We rolled into our Church for the day in Clovis, NM, which was more like a hut. It seemed like there was a very immediate change as we went into New Mexico, since many of the buildings were adobe, traditional-like and it became much drier. Yesterday, we had an 85 mile day into Tucumcari, NM. The scenery today was absolutely beautiful:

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This last picture that was taken was right before a gravel road we took. Unfortunately, the gravel road turned out to last for 16 miles. After about an hour and a half of bumpy, slow riding, and soar hands later, we finally made it back onto pavement. It looked like there might be a storm behind us, so we tried to book it into a vicious wind until Route 66 (fortunately, there was a stretch where the wind was at our backs. We cruised at around 27 mph for almost the whole way on flat ground!). We hit the historic route 66, which took us right into Tucumcari. This is quite a small town as well, with a very 1950s feel. Here is a picture:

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During the ride to Tucumcari, we maybe saw about 10 cars total. We were in the middle of nowhere for much of it, and it was very hot and dry. No cell phone service for many miles at a time, and the sky and land seemed to engulf us. Really made me feel small on this earth, but also appreciate nature and the beauty of this country. Yesterday was quite the day. We rode to Las Vegas, NM (no, not the actual Las Vegas), and that was literally the closest actual town sitting at 107 miles away. Here’s the catch: we were climbing uphill essentially the whole day. As I heard, we had about 4000 feet of climbing, which meant we were really going uphill for the majority of the time. The roads were not the best, and we were riding into a wind the whole time. I would say it was my toughest day yet, and I think a lot of my teammates agree. Despite how tough the ride was, it definitely was the most scenic! Pictures are below:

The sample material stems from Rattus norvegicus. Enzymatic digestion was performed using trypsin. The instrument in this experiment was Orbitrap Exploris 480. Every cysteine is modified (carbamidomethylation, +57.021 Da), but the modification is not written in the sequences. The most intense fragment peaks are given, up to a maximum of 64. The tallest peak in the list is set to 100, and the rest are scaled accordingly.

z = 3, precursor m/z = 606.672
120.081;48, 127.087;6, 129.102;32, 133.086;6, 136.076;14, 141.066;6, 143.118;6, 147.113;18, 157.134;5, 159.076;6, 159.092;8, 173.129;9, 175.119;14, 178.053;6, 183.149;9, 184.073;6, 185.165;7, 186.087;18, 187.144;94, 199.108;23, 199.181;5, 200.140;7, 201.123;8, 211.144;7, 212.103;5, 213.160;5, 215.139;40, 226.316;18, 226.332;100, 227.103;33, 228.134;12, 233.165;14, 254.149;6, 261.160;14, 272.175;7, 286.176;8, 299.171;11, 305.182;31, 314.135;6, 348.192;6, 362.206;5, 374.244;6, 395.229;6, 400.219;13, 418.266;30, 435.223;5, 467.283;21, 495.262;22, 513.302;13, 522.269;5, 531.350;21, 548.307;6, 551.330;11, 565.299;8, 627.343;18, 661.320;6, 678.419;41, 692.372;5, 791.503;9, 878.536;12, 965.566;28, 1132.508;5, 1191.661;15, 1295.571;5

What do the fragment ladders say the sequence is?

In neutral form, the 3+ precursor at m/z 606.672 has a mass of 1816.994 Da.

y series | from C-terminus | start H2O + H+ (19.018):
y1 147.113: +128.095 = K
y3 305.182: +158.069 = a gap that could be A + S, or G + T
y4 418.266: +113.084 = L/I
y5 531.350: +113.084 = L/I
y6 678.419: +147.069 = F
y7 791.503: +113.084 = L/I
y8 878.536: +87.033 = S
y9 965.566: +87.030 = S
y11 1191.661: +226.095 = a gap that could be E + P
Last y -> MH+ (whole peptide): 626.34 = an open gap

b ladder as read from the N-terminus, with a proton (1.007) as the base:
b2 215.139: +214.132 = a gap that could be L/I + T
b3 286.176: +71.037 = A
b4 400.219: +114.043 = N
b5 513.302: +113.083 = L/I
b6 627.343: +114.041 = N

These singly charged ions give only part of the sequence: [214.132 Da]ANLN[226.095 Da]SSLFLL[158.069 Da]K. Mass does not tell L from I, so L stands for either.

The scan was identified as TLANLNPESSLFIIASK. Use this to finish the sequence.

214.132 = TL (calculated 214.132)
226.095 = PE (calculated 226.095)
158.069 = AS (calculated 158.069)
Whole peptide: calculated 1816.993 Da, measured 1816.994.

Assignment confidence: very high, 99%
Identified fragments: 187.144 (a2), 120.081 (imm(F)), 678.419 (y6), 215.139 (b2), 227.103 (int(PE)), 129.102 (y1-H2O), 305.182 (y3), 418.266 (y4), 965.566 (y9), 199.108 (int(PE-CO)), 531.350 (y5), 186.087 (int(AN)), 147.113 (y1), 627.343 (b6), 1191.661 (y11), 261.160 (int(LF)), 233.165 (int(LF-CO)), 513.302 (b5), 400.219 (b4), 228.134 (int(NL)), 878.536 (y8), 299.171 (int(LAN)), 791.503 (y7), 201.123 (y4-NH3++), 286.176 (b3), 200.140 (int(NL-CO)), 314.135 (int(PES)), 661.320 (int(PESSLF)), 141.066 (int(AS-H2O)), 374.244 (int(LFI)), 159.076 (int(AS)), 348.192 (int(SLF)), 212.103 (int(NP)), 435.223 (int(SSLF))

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The views were absolutely terrific. The last two pictures were actually taken about 75% of the way up our steepest and longest climb of the day. We were going up a mountain face for three miles! Below is a picture of us coming into Las Vegas down a mountain. Las Vegas was right below what looked like the start of the Rocky Mountains! It was really great seeing we had already made it that far.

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I also dedicated this day to my two brothers, Andrew and Alex. They are such and great people in my life, and I love them to death. It was great inspiration on such a tough day! IMG_20140714_063519_734

Also not shown here (because I could not get the picture from a friend’s phone), is a picture of my calves when I dedicated my day to a friend named Maggie from St. Olaf. Unfortunately, she suffered major injuries from an accident with a bus while running in Spain. She is recovering now, but her brain injuries are taking a toll on her. I continually pray for a quick recovery for her, and dedicating a day to her was the least I could do during this trip. On Tuesday, we rode into Santa Fe, New Mexico. It is the capital of New Mexico, and is a city of about 70,000 or 80,000 people. I personally thought it was much bigger than that, but the size did not take away from how cool the city was. However, before telling you about the city, let me tell you about the ride. Below are some pictures:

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The above picture describes the general scenery we saw, and the bottom shows us riding into Santa Fe. You can see the Rocky Mountains in the background.

The day was only about 72 miles, but I personally thought it was one of our toughest days yet. After riding 107 miles almost all uphill from the day before, dealing with vicious headwinds while being trapped in a wind tunnel between the mountains, experiencing lower oxygen levels due to altitude, and climbing some crazy hills, we were all exhausted and frustrated throughout much of the ride.